Afrinaturality
    6 years ago
    Reply to  Kayce

    My sister, I flung myself to Peru for six months some years back. Single braids were my best friend! I didn’t even know how to put single braid extensions in when I left home, but I learned when I was out there (there was no one to help, although Peru does have a small, black population) . The Peruvians were fascinated by my hair! Be prepared for questions and random strangers’ hands making for your tresses.

    Kari
    Kari
    6 years ago
    Reply to  Afrinaturality

    I must agree with you about the Peruvian fascination with us/our hair. Last year, I was there for a mere 5 weeks as part of a mandatory study abroad language (Spanish) requirement. I brought enough products with me, but made sure that my local grocery store, Tottus, had at least olive oil and some gels to get me through.

    Kari
    Kari
    6 years ago
    Reply to  Afrinaturality

    I must agree with you about the Peruvian fascination with us/our hair. Last year, I was there for a mere 5 weeks as part of a mandatory study abroad language (Spanish) requirement. I brought enough products with me, but made sure that my local grocery store, Tottus, had at least olive oil and some gels to get me through. Wash & gos and twists with a brush and a scarf were my standards that got me through.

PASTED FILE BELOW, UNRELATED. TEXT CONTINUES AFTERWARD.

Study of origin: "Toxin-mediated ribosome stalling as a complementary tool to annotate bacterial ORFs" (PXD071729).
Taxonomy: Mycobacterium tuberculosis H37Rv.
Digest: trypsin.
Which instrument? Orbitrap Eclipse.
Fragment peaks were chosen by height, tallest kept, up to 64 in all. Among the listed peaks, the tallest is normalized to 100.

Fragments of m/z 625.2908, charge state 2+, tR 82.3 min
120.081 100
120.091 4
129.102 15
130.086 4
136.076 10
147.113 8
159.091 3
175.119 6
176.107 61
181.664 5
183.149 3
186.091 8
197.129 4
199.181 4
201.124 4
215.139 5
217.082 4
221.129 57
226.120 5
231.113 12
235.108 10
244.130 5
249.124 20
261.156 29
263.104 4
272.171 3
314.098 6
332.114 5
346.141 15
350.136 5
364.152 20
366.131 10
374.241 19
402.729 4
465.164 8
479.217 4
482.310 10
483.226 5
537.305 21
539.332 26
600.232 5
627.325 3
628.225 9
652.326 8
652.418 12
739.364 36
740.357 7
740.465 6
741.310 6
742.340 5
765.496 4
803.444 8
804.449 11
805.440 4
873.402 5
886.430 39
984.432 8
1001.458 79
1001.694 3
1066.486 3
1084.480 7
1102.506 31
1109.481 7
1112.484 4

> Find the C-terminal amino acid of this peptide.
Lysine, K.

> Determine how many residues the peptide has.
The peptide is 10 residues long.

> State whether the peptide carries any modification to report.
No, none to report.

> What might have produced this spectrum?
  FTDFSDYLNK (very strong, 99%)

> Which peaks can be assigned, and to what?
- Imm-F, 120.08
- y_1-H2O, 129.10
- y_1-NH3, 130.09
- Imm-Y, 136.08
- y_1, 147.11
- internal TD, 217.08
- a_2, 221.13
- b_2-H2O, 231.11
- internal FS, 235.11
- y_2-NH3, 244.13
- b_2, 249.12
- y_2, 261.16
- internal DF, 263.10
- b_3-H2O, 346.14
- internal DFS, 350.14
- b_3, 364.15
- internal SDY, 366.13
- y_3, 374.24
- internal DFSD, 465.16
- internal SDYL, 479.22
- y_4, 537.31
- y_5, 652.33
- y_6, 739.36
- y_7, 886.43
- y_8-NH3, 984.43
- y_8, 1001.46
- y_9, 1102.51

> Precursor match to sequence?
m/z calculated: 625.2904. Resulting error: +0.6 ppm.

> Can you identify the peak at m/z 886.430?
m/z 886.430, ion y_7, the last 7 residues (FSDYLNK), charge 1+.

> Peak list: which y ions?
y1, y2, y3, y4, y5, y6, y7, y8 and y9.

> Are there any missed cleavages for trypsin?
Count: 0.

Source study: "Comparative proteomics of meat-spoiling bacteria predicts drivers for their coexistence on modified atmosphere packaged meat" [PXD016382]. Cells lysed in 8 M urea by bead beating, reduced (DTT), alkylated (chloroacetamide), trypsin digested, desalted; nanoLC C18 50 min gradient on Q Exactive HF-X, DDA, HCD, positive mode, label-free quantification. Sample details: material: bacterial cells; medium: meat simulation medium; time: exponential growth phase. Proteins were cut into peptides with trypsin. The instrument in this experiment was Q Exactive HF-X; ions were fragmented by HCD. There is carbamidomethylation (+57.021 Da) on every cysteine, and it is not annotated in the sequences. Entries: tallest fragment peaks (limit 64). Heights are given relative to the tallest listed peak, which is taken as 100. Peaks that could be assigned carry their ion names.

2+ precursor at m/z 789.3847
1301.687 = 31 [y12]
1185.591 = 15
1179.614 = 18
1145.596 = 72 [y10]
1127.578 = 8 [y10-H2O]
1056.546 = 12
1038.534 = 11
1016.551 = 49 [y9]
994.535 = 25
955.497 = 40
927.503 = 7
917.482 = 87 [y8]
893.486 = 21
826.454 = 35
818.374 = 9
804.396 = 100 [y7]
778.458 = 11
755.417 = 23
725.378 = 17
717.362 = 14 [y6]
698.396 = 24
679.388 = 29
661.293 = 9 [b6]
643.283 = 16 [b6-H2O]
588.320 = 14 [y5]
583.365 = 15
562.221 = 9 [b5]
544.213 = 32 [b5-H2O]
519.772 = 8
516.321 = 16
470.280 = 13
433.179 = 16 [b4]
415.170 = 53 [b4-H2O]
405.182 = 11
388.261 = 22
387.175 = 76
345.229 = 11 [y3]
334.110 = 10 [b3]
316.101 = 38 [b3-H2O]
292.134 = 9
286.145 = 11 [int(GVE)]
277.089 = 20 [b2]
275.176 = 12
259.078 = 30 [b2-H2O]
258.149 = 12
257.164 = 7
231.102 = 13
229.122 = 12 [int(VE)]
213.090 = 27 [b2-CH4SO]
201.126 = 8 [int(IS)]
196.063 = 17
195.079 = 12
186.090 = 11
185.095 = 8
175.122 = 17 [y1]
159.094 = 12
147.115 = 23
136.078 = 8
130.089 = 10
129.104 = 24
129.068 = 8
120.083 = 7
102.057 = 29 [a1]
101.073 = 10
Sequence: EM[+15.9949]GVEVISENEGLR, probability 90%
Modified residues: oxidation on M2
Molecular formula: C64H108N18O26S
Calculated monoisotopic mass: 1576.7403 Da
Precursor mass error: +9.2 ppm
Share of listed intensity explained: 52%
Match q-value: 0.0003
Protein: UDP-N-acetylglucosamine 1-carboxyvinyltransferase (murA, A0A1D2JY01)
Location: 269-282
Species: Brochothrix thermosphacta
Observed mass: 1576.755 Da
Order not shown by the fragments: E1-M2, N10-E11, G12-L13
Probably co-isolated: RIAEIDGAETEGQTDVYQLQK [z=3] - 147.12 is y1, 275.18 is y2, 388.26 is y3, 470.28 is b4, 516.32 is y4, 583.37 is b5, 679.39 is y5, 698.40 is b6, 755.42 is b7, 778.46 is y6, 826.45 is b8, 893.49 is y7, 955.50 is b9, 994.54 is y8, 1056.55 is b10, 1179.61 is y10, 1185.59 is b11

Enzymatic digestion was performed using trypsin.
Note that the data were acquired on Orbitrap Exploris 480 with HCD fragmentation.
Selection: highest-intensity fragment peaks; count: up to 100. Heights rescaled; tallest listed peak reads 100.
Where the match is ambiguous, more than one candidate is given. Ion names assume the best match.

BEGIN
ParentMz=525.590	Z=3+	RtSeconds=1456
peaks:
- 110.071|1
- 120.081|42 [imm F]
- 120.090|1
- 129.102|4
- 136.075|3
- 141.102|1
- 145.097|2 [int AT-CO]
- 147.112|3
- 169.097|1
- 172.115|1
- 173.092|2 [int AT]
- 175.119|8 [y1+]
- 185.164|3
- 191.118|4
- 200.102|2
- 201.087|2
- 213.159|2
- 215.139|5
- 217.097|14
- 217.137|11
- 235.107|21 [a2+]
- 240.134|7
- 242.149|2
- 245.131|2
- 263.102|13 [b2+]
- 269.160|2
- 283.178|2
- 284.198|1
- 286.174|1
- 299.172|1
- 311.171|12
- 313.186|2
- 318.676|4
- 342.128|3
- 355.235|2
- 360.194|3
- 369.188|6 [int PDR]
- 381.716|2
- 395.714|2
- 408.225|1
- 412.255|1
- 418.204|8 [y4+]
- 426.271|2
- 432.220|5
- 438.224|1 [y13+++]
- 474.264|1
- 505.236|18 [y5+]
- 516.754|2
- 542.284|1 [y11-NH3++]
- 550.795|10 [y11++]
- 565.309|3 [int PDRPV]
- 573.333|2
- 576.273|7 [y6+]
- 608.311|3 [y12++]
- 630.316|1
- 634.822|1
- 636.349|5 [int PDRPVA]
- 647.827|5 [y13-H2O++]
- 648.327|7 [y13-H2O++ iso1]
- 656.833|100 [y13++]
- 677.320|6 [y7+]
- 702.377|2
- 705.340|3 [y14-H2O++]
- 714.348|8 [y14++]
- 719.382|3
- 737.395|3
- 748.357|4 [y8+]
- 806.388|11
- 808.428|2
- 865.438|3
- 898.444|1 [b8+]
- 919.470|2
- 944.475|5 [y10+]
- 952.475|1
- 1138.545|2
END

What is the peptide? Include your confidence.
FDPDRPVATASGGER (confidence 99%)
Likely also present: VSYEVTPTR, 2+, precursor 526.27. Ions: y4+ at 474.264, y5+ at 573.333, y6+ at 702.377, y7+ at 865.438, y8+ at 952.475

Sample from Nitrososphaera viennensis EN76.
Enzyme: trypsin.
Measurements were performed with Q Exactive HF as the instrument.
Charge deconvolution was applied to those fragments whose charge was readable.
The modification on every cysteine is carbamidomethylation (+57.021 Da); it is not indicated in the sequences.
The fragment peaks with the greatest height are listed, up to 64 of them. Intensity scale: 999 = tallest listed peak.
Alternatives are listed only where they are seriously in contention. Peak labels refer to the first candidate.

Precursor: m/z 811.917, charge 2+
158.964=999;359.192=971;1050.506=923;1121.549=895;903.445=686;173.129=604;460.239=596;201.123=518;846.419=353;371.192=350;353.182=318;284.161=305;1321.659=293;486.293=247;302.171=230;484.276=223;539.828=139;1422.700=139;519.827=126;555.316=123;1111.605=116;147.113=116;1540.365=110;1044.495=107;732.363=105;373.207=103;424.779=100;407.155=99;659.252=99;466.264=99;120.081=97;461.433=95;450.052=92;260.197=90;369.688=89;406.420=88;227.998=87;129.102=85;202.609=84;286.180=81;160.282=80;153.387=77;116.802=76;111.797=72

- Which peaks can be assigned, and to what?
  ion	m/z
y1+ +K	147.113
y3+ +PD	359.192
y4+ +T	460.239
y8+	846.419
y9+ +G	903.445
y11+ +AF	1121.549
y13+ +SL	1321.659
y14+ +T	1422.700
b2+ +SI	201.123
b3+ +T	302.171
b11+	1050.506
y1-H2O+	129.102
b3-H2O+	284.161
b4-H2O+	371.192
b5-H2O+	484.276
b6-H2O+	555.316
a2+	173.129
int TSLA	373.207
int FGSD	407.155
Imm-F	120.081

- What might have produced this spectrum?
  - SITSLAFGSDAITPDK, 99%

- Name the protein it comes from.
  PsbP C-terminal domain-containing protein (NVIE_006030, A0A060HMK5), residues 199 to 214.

lexdiamonz
    lexdiamonz
    6 years ago

    THANK GOD the AFRICAN community has BELGIUM on lock you need it they got it!!! LOL … I am so ANTI-braid… the tension … the tension that I love this site and once abroad you will truly find that LESS is more… drugstore.com has excellent shipping rates also check the amazon.fr,be.de whatever country you are in trust me you will be surprised… you can find a “perm” almost every corner of this Earth though .. go figure 🙂
    EGYPT was THE worst for natural hair for me !!!!

    Tabatha
    Tabatha
    6 years ago
    Reply to  lexdiamonz

    Really?! I liked Egypt for hair care stuff, but it wasn’t easily found. Is that what you meant? I found a great “rinse ; I guess you can call it. It had oil blend in water and some flowers for the sent. It was great for when your hair and scalp are really sweaty.

    Puff
    6 years ago

    Great tips! I’ve never lived abroad but when I would travel I remember when the TSA would go nuts over any of my products. I once had something thrown away and it about broke my heart because it was full and from Qhemet. I even called my boyfriend (now husband) to see if he would drive back (he was maybe 5–10 minutes away driving back home) and take it but his lame sister convinced him not to (lets just say she’s not of the natural hair persuasion and doesn’t understand the struggle). Anyway, I always have empty 4 oz bottles… Read more »

    Tabatha
    Tabatha
    6 years ago

    cute article. I love the pictures even more. One of the things I learned going abroad in the military was I would ask the local ladies what do you use for thick hair. A lot of them would just show you stuff and when I was in Dubai I don’t know the name of it, but it was a thick cream that smelt like lavender. I was like, “I don’t know” the lady said, “Trust me it will work. I have thick hair too it works so well. I wanted to say yours is thick, but its not curly kinky… Read more »